The anticipation of a day without rain set our imaginations ablaze. Lucy and I are similar, in that we believe it’s possible to see most of the United Kingdom (including Wales and Ireland) in a week, if only we can craft a sufficiently-efficient itinerary. After developing a dozen routes on Google Maps, and feeling as exhausted as if we had completed them, we awarded the sun to a single, worthy recipient…the Lake District.
First stop: grocery shopping. Getting to Morrison’s before the crowds, as is Jimmy’s new routine, means arriving at 7am. This also means leaving in the dark, waiting for the ice to melt on the windscreen, and struggling to white-knuckle the steering wheel with hands stiffened by cold. Why white-knuckle, you say? Standard procedure on dim back roads with a 60mph speed limit. At least they weren’t wet.
Task completed, we drove through Penrith, and another ‘casual castle’;
…before joining the road that runs alongside the banks of the Ullswater. I can’t find the superlatives to describe the beauty of this area, so will settle on my favourite photographs of the day, taken near Glenridding Beck:
The first thing I notice about the Ullswater is its stillness. An occasional breeze creates the gentlest of ripples that resists breaking, and instead causes a gentle undulation across the lake’s surface. A single duck, swimming with purpose, generates a beautiful, ever-widening wave pattern in its wake, often creating the only discernible variation in the mountainous image that is mirrored on the surface of the water. There are few places to stop, so I content myself with the occasional snap from the car, in the hopes of getting lucky.
Another feature of the area is the endless kilometres of the drystone walls that are characteristic of the Lake District. Built without mortar or cement, and relying solely on the placement of the stones to hold the entire structure in position, the walls are centuries old and snake their way across the landscape, sometimes up to the rockiest mountain outcrops. In the background of this roadside wall, you can see one banding the mountain beyond.
Kirkstone Pass, in the hands of Jimmy, is a hair-raising experience. With an altitude of 1489 feet, it is the highest point in the Lake District that is accessible by car. The road is mostly hugged by drystone but, on occasion, it feels as though we are momentarily suspended above the earth. Wordsworth wrote a poem about the pass, called The Pass of Kirkstone, which states:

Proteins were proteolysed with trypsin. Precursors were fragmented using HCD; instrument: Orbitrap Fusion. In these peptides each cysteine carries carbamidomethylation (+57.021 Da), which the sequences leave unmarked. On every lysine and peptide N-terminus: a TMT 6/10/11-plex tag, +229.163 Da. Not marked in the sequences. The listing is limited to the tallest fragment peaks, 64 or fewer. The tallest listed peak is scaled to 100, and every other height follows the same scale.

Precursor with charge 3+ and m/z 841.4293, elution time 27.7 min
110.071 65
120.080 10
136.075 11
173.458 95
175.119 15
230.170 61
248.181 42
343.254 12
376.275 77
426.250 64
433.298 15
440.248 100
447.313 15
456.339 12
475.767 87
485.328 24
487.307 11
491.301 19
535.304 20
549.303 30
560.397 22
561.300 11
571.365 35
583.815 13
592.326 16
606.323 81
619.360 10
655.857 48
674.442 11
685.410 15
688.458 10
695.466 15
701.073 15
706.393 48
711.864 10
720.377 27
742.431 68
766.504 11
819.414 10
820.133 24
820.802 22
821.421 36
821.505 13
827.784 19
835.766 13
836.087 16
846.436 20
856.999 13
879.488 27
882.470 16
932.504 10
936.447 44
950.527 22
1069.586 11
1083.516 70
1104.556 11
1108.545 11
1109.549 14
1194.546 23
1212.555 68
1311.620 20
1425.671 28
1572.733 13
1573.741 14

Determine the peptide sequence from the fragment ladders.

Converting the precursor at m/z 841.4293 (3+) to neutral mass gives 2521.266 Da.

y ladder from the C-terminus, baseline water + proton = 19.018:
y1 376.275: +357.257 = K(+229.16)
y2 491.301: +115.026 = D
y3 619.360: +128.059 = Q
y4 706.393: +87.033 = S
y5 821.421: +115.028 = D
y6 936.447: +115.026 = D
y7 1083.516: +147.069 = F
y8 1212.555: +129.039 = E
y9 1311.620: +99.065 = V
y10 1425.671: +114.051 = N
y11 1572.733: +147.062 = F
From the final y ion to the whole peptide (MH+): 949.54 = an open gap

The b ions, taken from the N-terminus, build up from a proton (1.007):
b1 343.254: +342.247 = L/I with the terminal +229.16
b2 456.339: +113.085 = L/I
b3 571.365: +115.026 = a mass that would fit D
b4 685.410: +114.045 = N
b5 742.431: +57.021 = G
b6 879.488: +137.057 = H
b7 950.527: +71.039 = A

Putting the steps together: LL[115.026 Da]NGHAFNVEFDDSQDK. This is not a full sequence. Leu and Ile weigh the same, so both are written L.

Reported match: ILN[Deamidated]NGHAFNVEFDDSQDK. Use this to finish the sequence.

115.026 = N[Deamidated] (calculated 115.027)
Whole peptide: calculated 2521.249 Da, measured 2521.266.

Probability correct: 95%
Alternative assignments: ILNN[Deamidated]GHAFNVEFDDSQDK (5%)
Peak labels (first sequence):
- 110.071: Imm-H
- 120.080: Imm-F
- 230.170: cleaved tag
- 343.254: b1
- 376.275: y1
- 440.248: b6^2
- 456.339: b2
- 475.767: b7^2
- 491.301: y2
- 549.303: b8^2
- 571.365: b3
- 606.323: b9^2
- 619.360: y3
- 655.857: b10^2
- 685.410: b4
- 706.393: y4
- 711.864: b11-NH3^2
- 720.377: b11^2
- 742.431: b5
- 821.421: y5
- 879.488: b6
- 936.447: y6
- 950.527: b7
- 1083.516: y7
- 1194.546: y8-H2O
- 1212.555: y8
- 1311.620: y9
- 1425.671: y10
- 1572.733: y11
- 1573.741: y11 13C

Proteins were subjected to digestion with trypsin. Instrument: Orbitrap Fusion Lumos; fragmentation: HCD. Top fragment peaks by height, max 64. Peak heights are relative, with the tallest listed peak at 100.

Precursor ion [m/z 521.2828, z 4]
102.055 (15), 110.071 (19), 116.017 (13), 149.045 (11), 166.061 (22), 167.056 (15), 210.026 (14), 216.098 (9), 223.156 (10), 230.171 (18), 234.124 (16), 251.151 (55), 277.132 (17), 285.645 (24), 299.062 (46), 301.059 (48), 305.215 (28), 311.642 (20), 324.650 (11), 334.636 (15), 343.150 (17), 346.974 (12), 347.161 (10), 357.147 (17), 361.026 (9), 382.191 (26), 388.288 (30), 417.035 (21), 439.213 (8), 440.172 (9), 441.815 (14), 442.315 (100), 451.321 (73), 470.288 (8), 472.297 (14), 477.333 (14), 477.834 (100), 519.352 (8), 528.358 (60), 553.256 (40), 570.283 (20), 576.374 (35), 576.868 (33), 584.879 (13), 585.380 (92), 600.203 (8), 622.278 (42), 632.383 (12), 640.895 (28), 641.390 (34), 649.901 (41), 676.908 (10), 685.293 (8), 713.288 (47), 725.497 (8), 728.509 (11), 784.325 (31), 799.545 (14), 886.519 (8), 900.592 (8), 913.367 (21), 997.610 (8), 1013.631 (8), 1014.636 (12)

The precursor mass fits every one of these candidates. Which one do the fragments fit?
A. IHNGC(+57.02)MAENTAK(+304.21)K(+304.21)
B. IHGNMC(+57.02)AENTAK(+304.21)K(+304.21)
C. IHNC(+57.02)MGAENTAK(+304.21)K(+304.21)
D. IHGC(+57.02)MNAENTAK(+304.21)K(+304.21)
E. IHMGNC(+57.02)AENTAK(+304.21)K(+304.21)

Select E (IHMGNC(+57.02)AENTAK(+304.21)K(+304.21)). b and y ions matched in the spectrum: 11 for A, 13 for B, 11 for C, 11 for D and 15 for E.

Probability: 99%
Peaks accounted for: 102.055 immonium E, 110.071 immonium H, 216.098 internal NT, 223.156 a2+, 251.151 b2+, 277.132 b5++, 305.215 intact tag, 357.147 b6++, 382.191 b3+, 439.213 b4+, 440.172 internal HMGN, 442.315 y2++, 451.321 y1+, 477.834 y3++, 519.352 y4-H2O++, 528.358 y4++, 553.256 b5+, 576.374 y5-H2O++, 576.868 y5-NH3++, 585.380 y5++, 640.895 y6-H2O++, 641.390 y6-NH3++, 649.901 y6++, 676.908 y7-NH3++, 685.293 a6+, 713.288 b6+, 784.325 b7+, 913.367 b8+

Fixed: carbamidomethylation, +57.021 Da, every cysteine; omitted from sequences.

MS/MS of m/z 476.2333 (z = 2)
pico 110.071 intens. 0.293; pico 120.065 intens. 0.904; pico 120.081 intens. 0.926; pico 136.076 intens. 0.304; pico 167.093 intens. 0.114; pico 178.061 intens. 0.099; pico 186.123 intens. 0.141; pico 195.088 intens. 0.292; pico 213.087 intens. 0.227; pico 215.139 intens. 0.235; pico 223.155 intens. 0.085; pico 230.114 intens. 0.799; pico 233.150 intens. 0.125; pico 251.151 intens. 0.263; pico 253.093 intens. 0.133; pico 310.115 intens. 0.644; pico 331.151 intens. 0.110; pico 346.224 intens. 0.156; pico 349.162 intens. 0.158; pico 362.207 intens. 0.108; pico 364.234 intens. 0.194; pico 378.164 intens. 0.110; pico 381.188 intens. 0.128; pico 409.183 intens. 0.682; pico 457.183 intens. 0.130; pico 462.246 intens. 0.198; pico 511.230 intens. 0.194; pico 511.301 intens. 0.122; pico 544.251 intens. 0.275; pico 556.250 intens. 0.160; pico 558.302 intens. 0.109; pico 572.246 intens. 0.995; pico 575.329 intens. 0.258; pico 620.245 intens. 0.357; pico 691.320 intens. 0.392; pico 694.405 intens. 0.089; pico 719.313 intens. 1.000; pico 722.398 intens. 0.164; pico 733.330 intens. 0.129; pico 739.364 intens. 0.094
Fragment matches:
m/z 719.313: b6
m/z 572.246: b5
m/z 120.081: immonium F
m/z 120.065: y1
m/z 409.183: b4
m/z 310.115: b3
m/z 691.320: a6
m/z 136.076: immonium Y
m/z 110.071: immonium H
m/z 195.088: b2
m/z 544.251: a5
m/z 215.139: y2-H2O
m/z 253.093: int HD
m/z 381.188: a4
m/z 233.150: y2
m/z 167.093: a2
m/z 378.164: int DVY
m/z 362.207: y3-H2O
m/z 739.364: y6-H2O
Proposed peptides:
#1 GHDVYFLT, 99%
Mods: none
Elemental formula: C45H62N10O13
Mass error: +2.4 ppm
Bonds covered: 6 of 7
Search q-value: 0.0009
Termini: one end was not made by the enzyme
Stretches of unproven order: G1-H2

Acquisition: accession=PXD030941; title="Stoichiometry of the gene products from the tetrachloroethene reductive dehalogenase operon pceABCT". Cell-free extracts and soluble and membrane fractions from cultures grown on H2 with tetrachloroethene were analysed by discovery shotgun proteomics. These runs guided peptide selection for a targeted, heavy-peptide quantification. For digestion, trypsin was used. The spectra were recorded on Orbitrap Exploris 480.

‘Who comes not hither ne’er shall know
How beautiful the world below’
And how beautiful it is. We marvel and gasp, at both the icy air and the sights beyond each turn; the unexpected waterfalls, the sheep at impossible heights, the country estates, the quaint villages; Windermere, Ambleside, Grasmere. Jimmy keeps it real, as always. ‘C’mon, Bo Peep!’, he chuckles, when I show him this snap of a lone sheep that met my eye on a photo stop.
In the distance, we occasionally see low clouds that hang close above the earth, yet they disappear before we have a chance to meet them. And it is difficult to tell the clouds from the mist, which gathers across the surface of the water. In Grasmere, we stop briefly to see Dove Cottage, where Wordsworth and his wife, Dorothy, engaged in ‘plain living and high thinking’:
…before stopping for fish and chips in Keswick. Here is Jimmy, refusing to cooperate at photo time.
In Pride and Prejudice, when Elizabeth Bennet accepts an invitation to travel with her uncle and aunt, ‘perhaps to the Lakes’, she replies:
‘[W]hat delight! what felicity! You give me fresh life and vigour. Adieu to disappointment and spleen. What are men to rocks and mountains? Oh! what hours of transport we shall spend! And when we do return, it shall not be like other travellers, without being able to give one accurate idea of any thing. We will know where we have gone — we will recollect what we have seen. Lakes, mountains, and rivers shall not be jumbled together in our imaginations…’
There is little more to say that can be said quite so well.